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Doctor Who's The Zygon Invasion shape-shifts Clara and brings yet more hybrids

Hello, Bonnie. We've been expecting you

By Kelly Fiveash, 31 Oct 2015

TV Review Readers please note: THIS IS A POST-UK BROADCAST REVIEW – THERE WILL BE SPOILERS!

Kelly says:

Time – once again – to sound the hybrid klaxon. Of course, Osgood is a hybrid: the whole thing is slowly falling into place.

Can we finally see a relevance in that name now that we have an evil and way more entertaining (the baddies nearly always get the best gigs) Clara, in the form of bad ass Bonnie?

Osgood and Oswald are names that have made Whovians try to connect the dots in the past. "Wald", incidentally, is the German word for "wood" or "forest". And, well, we all know what "good" means, don't we, kids?

It's been inferred that Osgood is the daughter of UNIT soldier Tom Osgood.

Does this – plus the fact that she's also a Whovian (I badly want that question mark shirt) – make her the perfect companion to the Doctor, if Clara is finally toast?

But wait! We close on The Zygon Invasion with Bonnie fiendishly firing a surface-to-air missile at the President of the World Doctor's plane.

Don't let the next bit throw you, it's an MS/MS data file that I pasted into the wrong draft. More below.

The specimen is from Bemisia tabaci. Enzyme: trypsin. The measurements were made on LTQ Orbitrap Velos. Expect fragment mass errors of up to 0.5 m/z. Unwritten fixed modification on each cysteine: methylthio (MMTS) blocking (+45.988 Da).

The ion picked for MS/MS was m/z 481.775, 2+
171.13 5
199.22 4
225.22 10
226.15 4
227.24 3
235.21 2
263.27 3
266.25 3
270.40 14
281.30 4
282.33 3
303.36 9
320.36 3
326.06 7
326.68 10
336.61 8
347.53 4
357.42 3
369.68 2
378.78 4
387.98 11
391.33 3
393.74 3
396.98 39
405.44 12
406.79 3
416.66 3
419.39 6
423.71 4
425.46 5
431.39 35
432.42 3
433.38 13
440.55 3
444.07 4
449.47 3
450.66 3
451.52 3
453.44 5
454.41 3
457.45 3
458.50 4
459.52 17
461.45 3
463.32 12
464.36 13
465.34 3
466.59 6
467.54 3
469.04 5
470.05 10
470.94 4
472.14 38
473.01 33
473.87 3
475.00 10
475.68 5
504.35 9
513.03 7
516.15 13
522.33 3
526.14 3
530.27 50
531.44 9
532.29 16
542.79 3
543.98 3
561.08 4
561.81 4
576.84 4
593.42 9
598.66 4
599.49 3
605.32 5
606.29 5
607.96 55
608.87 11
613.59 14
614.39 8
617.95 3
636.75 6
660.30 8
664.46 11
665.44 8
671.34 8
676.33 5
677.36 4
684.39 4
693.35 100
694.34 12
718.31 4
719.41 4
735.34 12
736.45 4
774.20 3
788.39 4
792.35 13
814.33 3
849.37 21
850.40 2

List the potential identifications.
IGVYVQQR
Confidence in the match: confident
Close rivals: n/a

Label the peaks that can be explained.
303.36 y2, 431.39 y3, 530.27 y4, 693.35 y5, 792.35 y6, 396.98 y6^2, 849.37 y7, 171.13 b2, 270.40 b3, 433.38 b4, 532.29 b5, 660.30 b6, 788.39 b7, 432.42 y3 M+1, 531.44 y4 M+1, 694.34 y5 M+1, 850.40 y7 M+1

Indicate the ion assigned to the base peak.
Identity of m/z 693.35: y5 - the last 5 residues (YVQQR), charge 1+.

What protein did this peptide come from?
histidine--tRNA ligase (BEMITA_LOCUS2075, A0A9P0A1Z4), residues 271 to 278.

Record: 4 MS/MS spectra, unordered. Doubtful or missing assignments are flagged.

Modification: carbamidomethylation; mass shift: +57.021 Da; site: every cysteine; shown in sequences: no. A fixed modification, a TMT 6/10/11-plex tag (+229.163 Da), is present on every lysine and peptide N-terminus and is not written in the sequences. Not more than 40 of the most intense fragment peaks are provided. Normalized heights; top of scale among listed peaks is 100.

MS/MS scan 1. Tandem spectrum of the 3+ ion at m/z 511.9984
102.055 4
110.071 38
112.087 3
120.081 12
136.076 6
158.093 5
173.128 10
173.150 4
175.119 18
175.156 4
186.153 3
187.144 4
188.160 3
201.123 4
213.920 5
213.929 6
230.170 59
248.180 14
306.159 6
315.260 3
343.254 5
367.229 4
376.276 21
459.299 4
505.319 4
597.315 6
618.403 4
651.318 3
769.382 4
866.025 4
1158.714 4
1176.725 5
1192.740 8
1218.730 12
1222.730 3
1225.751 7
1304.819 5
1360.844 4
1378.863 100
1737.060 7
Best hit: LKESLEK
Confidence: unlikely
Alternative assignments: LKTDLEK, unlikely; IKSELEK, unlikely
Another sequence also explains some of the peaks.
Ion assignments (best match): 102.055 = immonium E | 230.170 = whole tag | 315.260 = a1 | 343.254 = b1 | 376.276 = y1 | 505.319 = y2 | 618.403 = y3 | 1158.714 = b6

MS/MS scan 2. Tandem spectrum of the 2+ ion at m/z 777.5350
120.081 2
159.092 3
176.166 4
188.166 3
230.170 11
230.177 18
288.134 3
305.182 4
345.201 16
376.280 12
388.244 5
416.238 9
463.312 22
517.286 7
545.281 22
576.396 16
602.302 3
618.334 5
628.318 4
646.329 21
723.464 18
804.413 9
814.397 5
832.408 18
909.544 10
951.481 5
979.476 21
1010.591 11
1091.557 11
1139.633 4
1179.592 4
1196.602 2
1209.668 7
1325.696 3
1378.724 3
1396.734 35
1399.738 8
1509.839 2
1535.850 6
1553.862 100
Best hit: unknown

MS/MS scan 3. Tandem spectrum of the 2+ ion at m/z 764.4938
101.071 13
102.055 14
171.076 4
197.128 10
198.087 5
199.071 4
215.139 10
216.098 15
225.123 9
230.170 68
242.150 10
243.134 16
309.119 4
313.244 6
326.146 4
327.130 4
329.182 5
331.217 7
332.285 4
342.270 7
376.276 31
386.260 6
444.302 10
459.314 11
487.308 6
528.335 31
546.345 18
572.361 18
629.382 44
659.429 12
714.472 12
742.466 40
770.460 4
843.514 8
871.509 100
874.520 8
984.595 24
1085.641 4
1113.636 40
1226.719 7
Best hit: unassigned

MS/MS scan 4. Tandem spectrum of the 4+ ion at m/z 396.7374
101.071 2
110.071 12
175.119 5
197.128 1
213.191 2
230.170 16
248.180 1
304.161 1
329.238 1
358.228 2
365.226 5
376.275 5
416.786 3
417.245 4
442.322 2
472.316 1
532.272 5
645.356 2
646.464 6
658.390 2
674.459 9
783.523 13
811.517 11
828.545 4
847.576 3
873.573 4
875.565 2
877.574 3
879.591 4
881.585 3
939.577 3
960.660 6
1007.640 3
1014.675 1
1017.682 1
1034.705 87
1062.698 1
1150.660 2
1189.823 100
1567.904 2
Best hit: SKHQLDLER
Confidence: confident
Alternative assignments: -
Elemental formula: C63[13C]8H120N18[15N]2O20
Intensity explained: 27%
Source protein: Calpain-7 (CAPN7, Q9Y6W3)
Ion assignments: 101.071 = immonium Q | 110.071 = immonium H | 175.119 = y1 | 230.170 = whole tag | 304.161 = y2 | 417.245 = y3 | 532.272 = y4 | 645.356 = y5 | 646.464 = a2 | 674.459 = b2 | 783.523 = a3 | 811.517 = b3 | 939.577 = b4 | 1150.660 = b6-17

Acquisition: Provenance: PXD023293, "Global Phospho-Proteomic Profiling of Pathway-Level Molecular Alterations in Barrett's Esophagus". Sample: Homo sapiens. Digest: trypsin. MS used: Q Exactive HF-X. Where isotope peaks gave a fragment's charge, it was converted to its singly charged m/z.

'Excuse me, I'm going to need my inhaler.'

How the hell is he going to get out of this fix? And anyway, with Osgood as a hybrid, perhaps her companion credentials are cancelled out.

It's a terrific episode: creepy, suspenseful, stuffed full of action and The Zygon Invasion even made not-jumpy-at-all-me jump.

We learn early on from the twin Osgoods that they are key to "Operation Double – The Zygon Peace Treaty". And, brilliantly, they are in possession of a mysterious box gifted to them by the Doctor.

It can only be opened as a last resort if the peace pact with the 20 million shape-shifting aliens fails. And it does go spectacularly titsup courtesy of a fanatic faction of Zygons, unhappy with what's become of their race. The ceasefire collapses and they "normalise" across the globe, prompting the Doctor to pose the question: "Panic, paranoia. What would happen if they know who we are?"

There's a little bit of room for the Doctor to come over all Jeremy Corbyn, too. "You start bombing them and you'll radicalise the lot."

Doctor Who – The Zygon Invasion. Pic credit: BBC

Doctor Who, Season 9 – The Zygon Invasion. Pic credit: BBC